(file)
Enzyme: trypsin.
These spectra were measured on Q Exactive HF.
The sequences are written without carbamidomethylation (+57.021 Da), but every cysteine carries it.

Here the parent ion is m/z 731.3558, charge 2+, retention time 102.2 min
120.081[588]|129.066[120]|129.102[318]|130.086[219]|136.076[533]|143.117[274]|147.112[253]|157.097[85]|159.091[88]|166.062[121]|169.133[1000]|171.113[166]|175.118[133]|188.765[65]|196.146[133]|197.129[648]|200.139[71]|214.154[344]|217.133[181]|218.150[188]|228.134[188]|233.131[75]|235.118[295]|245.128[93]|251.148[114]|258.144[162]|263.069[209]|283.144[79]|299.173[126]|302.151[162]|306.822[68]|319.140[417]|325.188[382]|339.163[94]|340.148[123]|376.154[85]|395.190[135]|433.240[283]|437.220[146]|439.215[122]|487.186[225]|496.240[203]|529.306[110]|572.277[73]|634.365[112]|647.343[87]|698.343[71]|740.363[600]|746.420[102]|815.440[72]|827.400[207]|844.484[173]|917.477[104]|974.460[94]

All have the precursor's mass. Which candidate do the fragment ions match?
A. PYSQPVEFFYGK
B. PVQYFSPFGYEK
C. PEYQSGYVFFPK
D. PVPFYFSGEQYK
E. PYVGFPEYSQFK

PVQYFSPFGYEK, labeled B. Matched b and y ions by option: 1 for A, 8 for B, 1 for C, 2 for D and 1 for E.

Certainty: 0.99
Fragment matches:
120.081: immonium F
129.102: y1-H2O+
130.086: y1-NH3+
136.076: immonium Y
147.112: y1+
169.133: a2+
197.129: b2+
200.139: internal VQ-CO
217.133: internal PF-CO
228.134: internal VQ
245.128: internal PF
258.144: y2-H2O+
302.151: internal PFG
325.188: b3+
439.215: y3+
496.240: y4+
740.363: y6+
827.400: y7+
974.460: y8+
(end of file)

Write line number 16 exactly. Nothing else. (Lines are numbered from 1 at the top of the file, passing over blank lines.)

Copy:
129.102: y1-H2O+